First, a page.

Indonesian experts: Dense soil, light materials vital for sturdier buildings

Published 6 October 2009

In the wake of last Wednesday’s devastating earthquake in Indonesia, experts call for more care in choosing sites for new buildings and communities; key factor: the stability of the soil; “If you build the foundation 20 to 30 meters deep, then you need very dense soil,” an expert said

The huge earthquake that rocked Padang and surrounding areas in West Sumatra last Wednesday has raised questions of how buildings in Indonesia, on the ever-volatile Ring of Fire, should be made safer. University of Indonesia geophysicist Abdul Haris told the Jakarta Post that one of the most important factors to consider before constructing a building was the stability of the soil.

If you build the foundation 20 to 30 meters deep, then you need very dense soil,” he said.

He added the earth in and around Padang was quite unstable. “The earthquake itself was strong, and the waves propagated over a large area, thus amplifying the destruction level” (see also “Earthquake-resistant Building Structure Developed,” 24 September 2009 HSNW).

Yuskar Lase, an expert on quake-proof buildings, said the general rule in construction a quake-proof building was to get a symmetrical design and use lightweight materials. He cited the example of animal pens in Yogyakarta, which withstood the 2006 earthquake. “The pens didn’t collapse because they were made of wood, which is quite light,” he said.

Yuskar added the upper part of a building in particular should be made of lightweight materials. “For example, buildings that use corrugated aluminum roofs are far safer during earthquakes than buildings that use clay tiles,” he said. He added a quake-proof building must also have rigid components that hold the entire building tightly together. “The building must not use fragile materials,” he went on. “The materials should be able to handle high loads without deforming.”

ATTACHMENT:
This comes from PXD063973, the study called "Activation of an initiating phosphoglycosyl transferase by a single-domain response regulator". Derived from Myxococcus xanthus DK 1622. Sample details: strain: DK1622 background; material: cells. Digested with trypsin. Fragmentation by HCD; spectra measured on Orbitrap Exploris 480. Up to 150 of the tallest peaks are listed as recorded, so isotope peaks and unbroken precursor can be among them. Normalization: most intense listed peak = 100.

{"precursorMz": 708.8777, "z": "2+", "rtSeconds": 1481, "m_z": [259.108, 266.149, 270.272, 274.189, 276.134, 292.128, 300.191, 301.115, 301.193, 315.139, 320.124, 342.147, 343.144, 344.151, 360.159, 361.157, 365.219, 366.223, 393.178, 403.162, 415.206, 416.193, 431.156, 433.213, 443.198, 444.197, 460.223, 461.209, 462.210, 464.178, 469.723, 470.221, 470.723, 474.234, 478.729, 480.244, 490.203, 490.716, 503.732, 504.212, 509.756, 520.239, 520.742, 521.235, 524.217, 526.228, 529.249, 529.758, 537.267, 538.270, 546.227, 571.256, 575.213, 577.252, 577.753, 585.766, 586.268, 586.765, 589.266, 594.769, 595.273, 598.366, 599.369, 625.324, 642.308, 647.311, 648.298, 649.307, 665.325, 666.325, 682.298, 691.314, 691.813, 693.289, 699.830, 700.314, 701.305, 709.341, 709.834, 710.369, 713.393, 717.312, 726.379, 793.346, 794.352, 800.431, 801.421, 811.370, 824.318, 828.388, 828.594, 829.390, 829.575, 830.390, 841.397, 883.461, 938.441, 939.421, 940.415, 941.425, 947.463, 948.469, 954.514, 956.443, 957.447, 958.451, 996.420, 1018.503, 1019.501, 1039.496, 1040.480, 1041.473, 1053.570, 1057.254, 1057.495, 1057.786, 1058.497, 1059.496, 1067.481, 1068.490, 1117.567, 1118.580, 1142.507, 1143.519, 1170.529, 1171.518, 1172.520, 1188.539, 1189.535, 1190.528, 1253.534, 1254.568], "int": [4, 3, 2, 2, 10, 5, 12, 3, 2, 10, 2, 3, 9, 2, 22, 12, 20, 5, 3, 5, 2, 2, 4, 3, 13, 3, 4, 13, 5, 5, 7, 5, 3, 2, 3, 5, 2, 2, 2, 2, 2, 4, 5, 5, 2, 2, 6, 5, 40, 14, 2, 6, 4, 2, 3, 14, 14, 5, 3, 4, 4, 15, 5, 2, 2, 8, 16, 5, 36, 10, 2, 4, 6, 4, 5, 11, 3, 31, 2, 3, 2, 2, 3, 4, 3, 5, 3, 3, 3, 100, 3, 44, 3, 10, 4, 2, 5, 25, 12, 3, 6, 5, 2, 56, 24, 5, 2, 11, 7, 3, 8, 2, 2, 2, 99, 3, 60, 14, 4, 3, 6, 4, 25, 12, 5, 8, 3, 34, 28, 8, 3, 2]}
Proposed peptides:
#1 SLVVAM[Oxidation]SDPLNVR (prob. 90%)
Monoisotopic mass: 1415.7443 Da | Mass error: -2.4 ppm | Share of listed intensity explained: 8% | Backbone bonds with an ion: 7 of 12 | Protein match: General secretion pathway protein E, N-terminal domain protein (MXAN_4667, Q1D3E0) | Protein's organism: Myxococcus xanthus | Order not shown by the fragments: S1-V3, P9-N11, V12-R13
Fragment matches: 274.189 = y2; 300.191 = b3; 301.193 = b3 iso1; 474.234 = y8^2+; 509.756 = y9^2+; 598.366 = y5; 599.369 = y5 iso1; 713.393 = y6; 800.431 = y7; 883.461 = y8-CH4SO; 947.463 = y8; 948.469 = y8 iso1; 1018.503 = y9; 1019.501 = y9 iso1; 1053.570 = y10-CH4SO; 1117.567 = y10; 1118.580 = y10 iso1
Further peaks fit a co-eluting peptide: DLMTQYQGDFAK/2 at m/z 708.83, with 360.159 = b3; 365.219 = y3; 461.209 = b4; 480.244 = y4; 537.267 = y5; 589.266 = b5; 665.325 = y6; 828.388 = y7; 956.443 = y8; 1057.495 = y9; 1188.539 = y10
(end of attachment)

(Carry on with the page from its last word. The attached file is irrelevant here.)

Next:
In addition, he continued, the building should be ductile and use materials that could bend under heavy loads without breaking, that is, materials that could deform. The 7.6-magnitude Padang quake leveled single-story homes and taller buildings alike.

The Jakarta Post reports that concerns have been raised over building owners and managements that shirk the government’s regulations on quake-proof construction methods. The University of Indonesia’s Sjahril A. Rahim, an expert on quake-proof buildings, said the National Standards Agency (SNI) had long drawn up regulations on quake-proof construction. “These are the regulations on quake-proof buildings that builders of all public buildings throughout Indonesia must comply with,” he told the Post. “If a building is not constructed based on these regulations, the government should not issue a building permit. This only works in theory, so of course the actual implementation of it differs.”

Sjahril added the Public Works Ministry also had issued a manual on how to make earthquake-proof houses. “I think most people still don’t know about the manual,” he pointed out. “Most houses, especially in rural areas across Indonesia, are constructed with no compliance or adherence whatsoever to the manual.”